Issue 28


Spring is a busy time for gardeners. The hours of daylight increases and the sun shines more. Now the garden leaps into life, trees unfurl new foliage and spring bulbs burst into cheerful colour after the cold grey winter. Now there is much sowing, planting and great attention is given to weeding and pests. Do not be deceived by an early break in the weather, a sudden late frost will kill off any young tender plants way before they have a chance to establish themselves.

The new season has only just begun, so at first you would think not much has been done and we have all to do in the next few weeks. True, March is the start of the New Year for gardeners and there are all those seeds to sow up in trays in-doors or in the greenhouse and over the coming weeks, pot on and later plant out. But on reflection a great deal has been done over the winter.

The OT Garden Group had been busy. Patients with the support of staff have completely cleaned both greenhouses, washing inside and out, no easy task. Time had been spent maintaining the paths of moss and grass and the group spent time cutting back the hedges and tidying up the flower beds, as well as raking the lawns and collecting fallen leaves, a necessary job as we had found signs of a fungal disease on the pear trees and we feared that the wind would spread it to the near by apple trees. Remember to destroy all infected branches, stems and leaves. Do not put them on the compost heap.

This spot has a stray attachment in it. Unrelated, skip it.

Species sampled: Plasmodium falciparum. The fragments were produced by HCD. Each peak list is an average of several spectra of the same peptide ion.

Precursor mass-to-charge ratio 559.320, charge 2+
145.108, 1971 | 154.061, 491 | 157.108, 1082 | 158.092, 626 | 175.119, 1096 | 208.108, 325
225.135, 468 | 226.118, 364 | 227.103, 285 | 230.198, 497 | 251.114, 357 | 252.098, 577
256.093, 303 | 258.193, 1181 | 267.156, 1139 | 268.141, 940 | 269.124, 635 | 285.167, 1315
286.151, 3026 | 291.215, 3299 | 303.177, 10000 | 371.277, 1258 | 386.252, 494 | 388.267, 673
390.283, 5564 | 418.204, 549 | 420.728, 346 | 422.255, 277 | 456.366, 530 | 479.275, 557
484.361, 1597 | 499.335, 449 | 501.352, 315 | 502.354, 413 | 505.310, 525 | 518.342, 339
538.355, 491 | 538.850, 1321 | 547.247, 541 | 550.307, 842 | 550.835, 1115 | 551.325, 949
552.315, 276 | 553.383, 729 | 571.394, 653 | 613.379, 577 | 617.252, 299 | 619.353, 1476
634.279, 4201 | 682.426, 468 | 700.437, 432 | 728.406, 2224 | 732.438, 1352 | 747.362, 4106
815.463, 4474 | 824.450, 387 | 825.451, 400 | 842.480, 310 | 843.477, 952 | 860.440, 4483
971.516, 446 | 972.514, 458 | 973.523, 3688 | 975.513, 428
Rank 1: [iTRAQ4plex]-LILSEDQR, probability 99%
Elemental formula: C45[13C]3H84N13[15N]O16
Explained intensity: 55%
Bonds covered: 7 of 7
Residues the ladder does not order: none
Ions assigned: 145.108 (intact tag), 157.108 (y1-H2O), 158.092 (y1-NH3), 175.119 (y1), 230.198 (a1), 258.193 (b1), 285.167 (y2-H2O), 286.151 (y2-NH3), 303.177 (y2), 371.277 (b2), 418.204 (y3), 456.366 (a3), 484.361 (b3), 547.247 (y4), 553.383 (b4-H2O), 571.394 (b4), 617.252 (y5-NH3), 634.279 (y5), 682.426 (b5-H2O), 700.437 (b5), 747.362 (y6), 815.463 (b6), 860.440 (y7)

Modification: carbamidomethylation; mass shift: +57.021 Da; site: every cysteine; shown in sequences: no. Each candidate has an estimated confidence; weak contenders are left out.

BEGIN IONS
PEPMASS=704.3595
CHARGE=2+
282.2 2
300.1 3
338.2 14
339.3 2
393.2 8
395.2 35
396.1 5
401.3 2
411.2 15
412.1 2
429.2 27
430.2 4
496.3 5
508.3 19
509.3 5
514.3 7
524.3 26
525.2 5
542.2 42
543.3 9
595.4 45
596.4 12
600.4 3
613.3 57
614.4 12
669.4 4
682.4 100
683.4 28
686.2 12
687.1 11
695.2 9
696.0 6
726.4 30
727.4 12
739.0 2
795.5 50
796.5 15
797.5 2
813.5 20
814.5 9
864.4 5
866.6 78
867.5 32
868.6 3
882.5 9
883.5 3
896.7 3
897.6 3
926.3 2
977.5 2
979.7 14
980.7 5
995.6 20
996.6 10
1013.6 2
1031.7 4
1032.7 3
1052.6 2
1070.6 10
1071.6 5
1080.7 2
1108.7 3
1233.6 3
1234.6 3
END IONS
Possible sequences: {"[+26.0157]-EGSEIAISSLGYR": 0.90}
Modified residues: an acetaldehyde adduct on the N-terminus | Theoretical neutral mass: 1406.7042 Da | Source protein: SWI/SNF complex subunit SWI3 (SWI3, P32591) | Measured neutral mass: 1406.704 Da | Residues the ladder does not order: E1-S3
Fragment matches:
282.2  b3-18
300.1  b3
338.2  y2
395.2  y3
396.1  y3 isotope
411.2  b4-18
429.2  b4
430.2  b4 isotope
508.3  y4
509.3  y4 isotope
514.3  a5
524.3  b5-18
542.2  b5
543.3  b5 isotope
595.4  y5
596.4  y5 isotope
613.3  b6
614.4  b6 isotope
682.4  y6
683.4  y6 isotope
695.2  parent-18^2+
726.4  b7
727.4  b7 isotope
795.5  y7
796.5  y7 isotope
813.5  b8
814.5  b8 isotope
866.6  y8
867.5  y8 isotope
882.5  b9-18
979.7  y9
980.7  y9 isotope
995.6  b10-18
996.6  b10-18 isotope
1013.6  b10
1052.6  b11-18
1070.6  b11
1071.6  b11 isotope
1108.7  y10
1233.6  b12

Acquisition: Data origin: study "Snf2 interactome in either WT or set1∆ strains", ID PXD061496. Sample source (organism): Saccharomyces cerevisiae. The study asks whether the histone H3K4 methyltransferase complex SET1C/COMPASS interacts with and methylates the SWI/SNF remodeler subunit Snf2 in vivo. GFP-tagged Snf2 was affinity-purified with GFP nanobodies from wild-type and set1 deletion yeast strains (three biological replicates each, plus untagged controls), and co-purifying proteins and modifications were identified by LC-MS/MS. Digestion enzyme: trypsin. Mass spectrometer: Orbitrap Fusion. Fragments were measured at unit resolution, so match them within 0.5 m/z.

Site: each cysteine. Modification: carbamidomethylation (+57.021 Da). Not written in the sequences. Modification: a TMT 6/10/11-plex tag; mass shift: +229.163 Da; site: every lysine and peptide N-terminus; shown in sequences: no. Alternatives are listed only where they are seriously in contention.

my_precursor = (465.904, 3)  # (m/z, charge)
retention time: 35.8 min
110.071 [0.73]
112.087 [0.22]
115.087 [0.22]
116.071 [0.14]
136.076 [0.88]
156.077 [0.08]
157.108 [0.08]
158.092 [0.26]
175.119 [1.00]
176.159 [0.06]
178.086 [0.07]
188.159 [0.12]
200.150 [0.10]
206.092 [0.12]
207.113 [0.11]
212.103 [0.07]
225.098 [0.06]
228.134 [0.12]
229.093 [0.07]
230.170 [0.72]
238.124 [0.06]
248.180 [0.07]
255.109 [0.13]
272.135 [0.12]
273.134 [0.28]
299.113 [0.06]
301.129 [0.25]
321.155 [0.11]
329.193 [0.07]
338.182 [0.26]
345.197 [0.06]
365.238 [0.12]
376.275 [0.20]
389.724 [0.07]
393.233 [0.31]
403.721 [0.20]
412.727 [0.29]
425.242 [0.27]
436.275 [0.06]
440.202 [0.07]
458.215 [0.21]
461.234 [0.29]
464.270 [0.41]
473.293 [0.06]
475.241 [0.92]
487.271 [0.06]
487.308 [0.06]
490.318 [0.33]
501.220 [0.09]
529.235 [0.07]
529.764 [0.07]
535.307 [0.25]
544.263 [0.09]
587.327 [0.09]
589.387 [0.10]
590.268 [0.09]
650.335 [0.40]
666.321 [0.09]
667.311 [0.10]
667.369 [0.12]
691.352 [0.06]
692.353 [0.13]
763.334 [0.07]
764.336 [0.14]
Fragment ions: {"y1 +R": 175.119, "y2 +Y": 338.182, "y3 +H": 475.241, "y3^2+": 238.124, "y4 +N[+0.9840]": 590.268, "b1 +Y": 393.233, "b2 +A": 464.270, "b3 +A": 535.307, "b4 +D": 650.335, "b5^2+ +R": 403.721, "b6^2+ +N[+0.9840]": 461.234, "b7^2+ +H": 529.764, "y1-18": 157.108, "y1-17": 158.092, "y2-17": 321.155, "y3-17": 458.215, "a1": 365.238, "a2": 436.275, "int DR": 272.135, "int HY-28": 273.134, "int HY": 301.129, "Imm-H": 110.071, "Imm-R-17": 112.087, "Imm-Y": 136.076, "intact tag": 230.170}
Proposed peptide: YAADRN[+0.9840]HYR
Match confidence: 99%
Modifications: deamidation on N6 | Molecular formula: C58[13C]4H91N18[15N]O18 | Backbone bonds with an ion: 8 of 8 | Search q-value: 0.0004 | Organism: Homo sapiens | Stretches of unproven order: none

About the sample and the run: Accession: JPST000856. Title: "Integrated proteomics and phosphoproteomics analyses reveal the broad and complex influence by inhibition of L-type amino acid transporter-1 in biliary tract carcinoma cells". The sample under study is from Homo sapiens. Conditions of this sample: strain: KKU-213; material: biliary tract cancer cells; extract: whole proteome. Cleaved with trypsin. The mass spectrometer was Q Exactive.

Some of the ward within the clinic has also been very busy over the winter months. Both Tenby and Cardigan courtyards have been washed, with patients learning the skills of using a power jet-wash. Tenby garden had a re-vamp last year, with the aid of the Activity Co-ordinators and plans are well in hand to plant new flowers in the Tenby's raised beds for the year ahead.

Cardigan courtyard has also had a major re-vamp over the winter months. Much hard and labour intensive work has been done to remove a great deal of the shrubbery, with patients giving up many hours to help improve the appearance of the courtyard for the new season.

Spring bulbs have been planted up and a new area now clear is ready to seed up for a lawn which can be used by the patients in summer. Boarders have been prepared and now ready to seed or plant up for a beautiful coloured summer display. Our plan is to have a lawn, edged on three sides with a low, well kepthedges. The three trees remain to give height, order and produce shade; one or two ferns planted between the trees will create a forest feeling. The lawn area has already been planted up with daffodils, planted in clumps, around the trees. I will also add a few daisy and buttercups, to give the lawn a real aged appeal. Boarders have already been planted with spring bulbs and will soon be seeded with summer flowers, we are planning a riot of colour, and time will tell if we get it right. The patio area will be filled with pots of summer flowers, crowned with a display of hanging baskets. My thanks go to E.S and G.H. who put most of the work into this project and not forgetting C. T. (A/C) for all of his hard work and support

Alan T